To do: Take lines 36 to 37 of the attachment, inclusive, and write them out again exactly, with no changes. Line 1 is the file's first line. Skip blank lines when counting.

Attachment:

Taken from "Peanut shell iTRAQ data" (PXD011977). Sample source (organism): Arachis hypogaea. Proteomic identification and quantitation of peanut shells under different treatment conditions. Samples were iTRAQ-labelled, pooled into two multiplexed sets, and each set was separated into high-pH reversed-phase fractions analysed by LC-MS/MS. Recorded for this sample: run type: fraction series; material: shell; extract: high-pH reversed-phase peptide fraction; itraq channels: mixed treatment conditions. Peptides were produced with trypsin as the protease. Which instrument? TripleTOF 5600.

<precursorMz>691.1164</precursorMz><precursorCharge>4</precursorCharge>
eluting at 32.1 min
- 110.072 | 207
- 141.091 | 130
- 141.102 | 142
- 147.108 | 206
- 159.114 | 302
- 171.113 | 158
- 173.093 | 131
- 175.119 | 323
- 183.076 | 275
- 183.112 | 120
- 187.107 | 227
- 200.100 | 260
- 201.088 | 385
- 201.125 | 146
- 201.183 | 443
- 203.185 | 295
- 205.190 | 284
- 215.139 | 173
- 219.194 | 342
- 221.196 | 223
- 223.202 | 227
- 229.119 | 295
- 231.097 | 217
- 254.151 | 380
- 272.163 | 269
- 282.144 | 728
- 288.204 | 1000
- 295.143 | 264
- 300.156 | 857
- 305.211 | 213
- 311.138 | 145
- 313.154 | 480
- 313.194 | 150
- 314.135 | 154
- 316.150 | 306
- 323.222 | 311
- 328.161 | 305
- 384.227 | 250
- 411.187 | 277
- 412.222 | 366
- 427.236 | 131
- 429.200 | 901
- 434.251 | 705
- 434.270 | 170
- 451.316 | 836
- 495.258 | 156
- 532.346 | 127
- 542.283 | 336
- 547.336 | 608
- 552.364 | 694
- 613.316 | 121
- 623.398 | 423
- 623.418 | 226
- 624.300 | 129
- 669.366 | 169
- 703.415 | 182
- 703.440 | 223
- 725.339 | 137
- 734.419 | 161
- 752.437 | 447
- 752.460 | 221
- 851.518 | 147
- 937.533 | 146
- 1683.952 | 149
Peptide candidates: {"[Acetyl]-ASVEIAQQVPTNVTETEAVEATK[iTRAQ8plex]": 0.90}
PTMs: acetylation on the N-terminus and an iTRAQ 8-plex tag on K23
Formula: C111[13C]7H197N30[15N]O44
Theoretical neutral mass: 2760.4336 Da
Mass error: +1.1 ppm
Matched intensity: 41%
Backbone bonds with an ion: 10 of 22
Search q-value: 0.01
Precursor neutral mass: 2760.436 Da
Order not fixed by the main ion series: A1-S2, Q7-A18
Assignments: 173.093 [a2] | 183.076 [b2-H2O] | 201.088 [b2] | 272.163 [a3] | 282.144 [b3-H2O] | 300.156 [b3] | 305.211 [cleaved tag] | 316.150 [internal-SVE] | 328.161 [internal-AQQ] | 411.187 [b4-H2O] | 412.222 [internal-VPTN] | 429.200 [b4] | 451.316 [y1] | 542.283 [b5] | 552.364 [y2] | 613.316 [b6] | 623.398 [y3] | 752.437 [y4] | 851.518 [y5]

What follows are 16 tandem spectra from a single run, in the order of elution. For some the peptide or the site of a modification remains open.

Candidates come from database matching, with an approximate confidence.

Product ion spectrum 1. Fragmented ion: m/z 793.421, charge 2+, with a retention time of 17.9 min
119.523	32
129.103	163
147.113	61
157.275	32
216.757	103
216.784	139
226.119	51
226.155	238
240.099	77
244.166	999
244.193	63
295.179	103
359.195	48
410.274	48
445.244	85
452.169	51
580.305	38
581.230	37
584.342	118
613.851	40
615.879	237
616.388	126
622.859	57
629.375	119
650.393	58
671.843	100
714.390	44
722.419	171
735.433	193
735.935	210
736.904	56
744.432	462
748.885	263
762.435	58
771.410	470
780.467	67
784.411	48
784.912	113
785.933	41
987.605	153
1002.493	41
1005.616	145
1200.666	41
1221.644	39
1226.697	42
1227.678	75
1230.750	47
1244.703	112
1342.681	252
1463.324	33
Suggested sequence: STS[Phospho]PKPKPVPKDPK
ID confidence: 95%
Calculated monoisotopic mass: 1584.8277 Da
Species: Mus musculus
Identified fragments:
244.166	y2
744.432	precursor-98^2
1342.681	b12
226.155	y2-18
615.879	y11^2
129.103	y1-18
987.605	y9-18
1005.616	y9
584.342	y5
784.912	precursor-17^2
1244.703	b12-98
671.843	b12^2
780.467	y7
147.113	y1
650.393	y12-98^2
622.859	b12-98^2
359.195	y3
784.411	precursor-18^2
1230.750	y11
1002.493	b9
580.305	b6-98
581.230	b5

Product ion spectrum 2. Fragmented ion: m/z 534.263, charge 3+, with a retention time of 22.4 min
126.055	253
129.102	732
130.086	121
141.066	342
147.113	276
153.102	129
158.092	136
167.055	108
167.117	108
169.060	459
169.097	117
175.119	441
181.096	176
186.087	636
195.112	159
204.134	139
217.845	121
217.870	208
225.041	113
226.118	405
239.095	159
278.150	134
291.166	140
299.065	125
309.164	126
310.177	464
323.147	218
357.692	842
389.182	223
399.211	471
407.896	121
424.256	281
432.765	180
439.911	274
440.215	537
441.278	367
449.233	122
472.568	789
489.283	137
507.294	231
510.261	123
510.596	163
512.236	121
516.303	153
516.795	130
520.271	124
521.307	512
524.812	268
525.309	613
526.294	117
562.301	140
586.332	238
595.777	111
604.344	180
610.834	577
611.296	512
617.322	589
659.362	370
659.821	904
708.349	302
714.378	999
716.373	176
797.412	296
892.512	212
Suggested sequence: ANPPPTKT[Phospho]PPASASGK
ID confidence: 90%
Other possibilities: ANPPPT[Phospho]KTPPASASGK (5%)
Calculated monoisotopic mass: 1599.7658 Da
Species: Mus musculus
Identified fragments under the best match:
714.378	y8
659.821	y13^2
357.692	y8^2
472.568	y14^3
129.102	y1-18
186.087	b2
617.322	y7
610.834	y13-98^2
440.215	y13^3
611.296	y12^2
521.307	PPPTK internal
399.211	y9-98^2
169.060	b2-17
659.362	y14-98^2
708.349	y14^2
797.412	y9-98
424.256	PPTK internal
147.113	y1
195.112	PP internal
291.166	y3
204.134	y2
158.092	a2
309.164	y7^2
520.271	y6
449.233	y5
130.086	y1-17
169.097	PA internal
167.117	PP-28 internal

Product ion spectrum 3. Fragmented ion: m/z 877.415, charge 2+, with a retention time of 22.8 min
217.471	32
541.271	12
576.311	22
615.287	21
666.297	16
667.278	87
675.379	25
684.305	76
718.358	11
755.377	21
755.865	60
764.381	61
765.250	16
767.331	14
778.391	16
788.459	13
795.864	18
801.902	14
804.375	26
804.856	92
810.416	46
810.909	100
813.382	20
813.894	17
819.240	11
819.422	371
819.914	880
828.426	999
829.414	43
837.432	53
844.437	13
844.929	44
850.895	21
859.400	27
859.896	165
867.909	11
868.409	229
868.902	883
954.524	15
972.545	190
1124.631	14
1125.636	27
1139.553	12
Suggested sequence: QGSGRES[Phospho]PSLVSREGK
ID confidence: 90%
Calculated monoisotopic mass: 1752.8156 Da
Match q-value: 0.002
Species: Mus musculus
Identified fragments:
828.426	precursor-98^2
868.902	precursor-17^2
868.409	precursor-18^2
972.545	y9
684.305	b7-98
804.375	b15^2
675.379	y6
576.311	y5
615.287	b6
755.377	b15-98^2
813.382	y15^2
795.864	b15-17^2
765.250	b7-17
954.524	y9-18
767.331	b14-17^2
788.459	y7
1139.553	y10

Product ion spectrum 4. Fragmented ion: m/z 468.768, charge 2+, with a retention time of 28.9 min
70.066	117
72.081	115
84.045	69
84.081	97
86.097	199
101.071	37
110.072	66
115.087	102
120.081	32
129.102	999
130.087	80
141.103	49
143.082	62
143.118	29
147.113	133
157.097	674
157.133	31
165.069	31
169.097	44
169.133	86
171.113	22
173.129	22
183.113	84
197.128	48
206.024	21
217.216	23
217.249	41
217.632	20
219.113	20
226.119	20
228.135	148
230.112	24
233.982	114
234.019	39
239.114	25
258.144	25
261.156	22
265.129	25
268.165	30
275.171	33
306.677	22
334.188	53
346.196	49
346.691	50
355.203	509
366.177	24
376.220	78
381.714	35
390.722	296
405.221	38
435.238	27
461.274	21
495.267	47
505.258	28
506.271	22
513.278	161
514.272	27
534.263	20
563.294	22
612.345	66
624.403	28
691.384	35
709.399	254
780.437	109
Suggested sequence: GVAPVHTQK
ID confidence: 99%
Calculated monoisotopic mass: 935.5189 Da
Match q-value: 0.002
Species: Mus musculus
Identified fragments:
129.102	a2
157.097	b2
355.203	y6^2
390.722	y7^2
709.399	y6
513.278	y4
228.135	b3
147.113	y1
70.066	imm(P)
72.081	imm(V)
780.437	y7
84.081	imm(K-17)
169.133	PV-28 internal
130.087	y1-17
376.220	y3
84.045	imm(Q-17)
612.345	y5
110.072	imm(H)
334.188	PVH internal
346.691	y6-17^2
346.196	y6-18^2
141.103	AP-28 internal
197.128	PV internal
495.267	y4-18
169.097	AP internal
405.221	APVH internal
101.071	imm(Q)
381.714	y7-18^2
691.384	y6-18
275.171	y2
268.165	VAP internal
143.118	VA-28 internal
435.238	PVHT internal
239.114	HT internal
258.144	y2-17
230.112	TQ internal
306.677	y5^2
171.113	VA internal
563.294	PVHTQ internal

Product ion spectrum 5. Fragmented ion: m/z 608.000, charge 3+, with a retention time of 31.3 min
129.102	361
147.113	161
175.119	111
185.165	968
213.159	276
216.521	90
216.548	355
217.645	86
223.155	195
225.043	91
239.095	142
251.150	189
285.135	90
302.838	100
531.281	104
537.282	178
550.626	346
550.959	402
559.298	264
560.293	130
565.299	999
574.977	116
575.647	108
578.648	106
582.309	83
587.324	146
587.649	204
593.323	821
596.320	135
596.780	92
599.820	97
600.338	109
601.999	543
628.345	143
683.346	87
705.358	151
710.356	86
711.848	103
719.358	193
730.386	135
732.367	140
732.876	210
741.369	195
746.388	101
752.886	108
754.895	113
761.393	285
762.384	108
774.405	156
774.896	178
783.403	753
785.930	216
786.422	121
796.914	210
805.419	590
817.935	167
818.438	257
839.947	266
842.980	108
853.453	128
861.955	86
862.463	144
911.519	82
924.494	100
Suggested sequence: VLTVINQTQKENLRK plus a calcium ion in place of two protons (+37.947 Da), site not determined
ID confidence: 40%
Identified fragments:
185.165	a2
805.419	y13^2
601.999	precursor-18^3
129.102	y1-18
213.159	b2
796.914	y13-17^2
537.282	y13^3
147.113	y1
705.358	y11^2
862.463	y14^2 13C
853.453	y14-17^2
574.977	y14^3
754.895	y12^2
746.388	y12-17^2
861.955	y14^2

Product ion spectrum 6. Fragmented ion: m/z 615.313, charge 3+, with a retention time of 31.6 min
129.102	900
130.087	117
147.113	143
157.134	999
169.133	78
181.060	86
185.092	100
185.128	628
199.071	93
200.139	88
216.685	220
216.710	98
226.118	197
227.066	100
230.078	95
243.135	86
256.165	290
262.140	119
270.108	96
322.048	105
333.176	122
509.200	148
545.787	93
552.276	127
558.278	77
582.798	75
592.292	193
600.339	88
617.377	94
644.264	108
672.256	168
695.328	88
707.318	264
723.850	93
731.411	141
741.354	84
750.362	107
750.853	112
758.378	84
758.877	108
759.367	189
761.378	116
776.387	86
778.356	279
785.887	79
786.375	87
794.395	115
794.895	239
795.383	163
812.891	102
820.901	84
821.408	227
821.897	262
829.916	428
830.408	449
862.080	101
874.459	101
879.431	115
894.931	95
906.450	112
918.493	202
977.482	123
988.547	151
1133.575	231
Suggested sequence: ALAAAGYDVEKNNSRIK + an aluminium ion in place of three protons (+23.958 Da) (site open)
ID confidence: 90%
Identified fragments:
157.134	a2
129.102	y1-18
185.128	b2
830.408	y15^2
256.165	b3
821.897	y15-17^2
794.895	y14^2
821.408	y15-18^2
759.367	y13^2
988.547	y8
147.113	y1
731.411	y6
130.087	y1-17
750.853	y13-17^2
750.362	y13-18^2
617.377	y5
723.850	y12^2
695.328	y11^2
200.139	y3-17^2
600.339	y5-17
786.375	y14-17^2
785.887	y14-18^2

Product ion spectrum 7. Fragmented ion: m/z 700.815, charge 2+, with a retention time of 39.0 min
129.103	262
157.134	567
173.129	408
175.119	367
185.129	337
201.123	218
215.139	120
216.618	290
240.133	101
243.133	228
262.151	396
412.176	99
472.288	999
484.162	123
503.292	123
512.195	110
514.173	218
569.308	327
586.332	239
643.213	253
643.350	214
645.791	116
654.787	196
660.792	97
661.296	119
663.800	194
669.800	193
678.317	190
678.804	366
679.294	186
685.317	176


- 313.194 | 150
- 314.135 | 154